I got it off-lease with about 18,000 miles on it. Thus far I'm really happy with it. It's a little dirty because I park outside in the snow and stuff.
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Re: Duke Engines

Post by snoopy » Thu Mar 31, 2016 8:04 pm

tunnelcat wrote:A large marine application perhaps.
I don't particularly see it... once you get larger than your typical outboard, you get into diesels that already have the higher compression ratios and the benefit of high maturity.

Krom, on your numbers: I'm not sure...

Sure, your gasoline engine maybe makes it to 40% efficiency, and let's say you manage 30-35% efficiency to the wheels.

For an electric car, if you want to consider the generation chain: The power plant might run at 60% efficiency, assume 94% delivery efficiency

(from here)

Then, you have to convert AC to DC to deliver to the car - at let's say 90%; you have to deliver the regulated power to the wheels when you want to go... again at 85-90% efficiency, and finally your motors drive approaching 95% efficiency.. but only at optimum speed - so for typical driving you're probably looking at something more like 85-90% (maybe). That puts me at 41% fuel to wheels efficiency using the best numbers... which is better than your gas engine, but not head and shoulders better.

(Note: that assumes a fuel-based energy generation with a steam turbine... obviously wind/water/etc generation comes "for free" in that the environment does the conversion from fuel to a form of stored energy. - but you're still facing an efficiency question converting that stored energy to electricity.)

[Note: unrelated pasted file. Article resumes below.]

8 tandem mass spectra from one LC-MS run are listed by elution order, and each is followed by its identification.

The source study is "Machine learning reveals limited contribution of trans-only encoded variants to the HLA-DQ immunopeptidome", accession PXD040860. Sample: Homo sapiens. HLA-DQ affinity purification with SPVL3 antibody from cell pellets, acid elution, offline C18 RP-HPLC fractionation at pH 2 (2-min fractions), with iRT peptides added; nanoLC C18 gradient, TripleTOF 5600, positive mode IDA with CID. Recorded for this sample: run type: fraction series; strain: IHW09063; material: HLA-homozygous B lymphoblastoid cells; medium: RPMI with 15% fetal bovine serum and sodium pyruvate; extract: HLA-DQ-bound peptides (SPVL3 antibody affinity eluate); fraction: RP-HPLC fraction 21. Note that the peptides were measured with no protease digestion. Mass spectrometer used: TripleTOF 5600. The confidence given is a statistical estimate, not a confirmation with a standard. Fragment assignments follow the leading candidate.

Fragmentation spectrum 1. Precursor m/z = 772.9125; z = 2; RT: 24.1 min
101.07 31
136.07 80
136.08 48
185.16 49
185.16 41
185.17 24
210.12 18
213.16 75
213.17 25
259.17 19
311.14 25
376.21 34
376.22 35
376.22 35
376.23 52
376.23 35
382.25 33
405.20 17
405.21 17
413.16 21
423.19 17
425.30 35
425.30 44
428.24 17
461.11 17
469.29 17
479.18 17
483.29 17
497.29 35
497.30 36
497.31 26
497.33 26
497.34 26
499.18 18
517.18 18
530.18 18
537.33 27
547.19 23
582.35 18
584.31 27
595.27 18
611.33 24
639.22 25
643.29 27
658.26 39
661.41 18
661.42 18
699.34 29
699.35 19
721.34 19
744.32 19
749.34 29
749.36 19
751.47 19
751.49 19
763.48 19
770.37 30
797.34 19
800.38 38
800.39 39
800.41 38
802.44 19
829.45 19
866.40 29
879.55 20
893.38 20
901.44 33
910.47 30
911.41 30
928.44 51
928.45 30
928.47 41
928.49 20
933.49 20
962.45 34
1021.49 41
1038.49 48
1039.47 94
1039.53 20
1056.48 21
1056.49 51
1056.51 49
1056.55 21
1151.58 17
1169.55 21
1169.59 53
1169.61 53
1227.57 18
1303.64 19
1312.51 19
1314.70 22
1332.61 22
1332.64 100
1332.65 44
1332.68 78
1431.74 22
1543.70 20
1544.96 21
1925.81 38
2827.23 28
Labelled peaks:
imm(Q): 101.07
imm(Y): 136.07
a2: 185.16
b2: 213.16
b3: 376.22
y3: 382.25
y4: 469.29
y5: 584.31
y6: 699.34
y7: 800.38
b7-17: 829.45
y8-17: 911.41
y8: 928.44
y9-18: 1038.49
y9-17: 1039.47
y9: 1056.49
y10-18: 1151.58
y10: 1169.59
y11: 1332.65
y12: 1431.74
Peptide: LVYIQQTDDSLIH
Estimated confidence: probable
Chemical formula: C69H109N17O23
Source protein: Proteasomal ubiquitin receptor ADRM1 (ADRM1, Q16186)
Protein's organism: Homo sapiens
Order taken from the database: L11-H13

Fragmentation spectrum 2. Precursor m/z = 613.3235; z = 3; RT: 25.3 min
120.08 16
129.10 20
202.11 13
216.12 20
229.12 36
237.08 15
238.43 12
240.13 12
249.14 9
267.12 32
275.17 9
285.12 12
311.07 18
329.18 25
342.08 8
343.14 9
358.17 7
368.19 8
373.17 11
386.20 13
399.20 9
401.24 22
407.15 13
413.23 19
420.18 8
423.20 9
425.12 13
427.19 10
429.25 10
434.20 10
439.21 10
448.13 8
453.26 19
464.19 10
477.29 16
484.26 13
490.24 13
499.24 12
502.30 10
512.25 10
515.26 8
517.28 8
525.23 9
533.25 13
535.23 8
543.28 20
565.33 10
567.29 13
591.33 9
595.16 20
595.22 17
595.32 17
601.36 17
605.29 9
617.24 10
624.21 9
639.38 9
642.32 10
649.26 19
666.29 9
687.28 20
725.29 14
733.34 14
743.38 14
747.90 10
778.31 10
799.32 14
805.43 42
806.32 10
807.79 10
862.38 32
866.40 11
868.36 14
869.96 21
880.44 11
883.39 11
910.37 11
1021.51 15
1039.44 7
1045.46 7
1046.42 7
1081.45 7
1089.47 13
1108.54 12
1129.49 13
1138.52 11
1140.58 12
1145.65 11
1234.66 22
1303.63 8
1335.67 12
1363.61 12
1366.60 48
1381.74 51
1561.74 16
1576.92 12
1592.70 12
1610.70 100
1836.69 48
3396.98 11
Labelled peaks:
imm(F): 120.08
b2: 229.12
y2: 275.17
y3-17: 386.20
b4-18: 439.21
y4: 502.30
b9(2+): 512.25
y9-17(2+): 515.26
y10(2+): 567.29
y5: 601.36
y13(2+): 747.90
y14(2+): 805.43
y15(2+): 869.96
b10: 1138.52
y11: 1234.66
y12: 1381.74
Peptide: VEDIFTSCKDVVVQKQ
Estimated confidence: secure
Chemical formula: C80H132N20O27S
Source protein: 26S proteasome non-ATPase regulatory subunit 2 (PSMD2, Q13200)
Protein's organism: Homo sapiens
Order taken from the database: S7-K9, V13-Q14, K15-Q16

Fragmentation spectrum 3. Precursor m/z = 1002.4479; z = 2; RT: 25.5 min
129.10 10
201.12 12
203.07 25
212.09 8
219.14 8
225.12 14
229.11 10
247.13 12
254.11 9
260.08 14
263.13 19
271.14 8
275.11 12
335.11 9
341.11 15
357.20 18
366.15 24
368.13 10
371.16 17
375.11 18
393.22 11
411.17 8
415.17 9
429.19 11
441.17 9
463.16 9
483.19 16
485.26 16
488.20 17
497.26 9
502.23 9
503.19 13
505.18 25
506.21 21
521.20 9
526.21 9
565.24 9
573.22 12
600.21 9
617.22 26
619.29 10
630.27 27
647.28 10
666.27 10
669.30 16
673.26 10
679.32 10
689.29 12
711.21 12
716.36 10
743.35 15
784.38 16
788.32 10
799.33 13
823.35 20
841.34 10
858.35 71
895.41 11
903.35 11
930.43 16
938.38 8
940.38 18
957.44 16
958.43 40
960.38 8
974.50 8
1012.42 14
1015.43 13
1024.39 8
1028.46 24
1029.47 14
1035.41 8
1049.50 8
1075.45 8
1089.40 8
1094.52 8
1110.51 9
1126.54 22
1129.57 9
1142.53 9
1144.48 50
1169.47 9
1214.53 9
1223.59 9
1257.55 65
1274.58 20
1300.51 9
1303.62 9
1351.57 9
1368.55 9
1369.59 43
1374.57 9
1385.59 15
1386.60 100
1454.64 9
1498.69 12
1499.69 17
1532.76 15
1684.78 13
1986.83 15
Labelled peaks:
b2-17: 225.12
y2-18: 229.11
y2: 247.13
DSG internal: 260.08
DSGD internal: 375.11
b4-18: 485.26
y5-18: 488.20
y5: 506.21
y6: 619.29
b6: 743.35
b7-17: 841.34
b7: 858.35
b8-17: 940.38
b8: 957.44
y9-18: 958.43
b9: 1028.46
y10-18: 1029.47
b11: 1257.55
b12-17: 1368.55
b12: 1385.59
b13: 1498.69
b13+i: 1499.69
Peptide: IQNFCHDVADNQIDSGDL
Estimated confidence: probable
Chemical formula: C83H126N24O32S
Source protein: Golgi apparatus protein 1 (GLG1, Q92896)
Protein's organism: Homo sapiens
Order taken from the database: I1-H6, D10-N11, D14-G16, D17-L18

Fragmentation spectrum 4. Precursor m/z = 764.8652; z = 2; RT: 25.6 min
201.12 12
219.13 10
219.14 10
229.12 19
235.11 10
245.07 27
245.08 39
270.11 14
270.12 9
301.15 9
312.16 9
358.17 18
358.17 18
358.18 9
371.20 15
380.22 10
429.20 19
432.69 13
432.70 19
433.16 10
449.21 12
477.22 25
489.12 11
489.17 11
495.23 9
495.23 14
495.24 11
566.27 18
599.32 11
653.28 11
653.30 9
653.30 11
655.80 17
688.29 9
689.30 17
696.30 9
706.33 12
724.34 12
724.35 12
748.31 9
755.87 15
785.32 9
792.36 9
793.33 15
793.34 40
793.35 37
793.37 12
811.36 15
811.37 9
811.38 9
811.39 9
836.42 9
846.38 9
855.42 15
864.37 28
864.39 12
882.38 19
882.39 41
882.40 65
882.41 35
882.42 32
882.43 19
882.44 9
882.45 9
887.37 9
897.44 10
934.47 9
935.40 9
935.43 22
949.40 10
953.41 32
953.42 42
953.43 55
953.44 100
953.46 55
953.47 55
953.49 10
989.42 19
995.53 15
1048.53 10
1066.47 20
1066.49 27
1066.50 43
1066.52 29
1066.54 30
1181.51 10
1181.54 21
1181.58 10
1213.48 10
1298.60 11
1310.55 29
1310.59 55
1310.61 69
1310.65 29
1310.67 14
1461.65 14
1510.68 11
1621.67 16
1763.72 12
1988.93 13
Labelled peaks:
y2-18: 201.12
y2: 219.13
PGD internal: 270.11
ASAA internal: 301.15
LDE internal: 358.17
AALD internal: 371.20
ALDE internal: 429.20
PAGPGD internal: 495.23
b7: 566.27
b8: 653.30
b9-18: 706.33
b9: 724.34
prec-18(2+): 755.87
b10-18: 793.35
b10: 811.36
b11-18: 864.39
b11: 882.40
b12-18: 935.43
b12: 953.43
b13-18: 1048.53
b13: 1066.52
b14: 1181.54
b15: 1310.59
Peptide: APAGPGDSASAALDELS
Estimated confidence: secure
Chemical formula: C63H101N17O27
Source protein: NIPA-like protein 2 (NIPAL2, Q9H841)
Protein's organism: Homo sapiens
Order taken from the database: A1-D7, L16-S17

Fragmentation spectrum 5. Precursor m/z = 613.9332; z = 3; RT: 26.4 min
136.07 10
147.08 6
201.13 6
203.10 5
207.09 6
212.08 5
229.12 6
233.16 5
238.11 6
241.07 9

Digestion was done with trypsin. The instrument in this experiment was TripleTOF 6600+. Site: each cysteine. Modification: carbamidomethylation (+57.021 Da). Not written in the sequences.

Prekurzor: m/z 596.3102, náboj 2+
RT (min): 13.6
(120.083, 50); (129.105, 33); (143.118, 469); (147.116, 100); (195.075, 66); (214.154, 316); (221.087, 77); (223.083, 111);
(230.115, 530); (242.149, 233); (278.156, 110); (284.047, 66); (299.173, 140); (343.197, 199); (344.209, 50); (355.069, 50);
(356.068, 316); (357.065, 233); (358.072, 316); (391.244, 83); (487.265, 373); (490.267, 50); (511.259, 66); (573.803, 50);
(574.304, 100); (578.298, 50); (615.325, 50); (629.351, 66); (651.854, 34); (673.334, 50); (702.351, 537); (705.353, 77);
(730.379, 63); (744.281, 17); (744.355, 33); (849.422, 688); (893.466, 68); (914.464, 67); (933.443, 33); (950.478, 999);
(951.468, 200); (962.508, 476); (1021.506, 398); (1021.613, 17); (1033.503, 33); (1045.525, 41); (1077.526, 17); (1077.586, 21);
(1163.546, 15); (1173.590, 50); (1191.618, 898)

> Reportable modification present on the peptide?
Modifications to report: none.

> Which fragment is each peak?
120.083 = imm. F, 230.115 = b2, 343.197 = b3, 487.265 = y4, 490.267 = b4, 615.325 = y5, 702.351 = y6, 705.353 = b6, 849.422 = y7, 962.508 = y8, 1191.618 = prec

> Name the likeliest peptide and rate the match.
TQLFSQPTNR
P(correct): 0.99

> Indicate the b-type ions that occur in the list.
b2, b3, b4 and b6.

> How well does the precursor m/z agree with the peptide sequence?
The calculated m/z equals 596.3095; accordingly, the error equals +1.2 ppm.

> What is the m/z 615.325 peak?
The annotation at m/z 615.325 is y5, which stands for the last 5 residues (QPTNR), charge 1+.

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Re: Duke Engines

Post by Krom » Thu Mar 31, 2016 8:25 pm

I looked up a couple studies when I posted that, you are pitting the well to wheels efficiency of the electric against the strict engine efficiency of the gasoline vehicle. In well to wheels on a gasoline engine if you take into account obtaining the fuel, refining it, transporting it, and every other step then the typical gasoline engine is doing pretty good when it breaks 15% efficiency.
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Re: Duke Engines

Post by snoopy » Wed Apr 20, 2016 6:11 pm

Krom wrote:I looked up a couple studies when I posted that, you are pitting the well to wheels efficiency of the electric against the strict engine efficiency of the gasoline vehicle. In well to wheels on a gasoline engine if you take into account obtaining the fuel, refining it, transporting it, and every other step then the typical gasoline engine is doing pretty good when it breaks 15% efficiency.
Actually, I was putting fuel to wheels efficiency of both head to head... power generation also has its own mining/transportation/refinement chain, too. I believe you that going from oil in the ground to unleaded gasoline is probably less efficient than (say) going from coal in the ground to the furnace - but my overall point stands: the traditional way of looking at electric vehicles ignores half of the energy chain to come up with the notion that it's awesomely more efficient.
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Re: Duke Engines

Post by Sergeant Thorne » Wed Apr 20, 2016 7:04 pm

Next you'll be telling us that solar and wind energy aren't viable alternatives to coal or nuclear power... ;)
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Re: Duke Engines

Post by Krom » Wed Apr 20, 2016 8:05 pm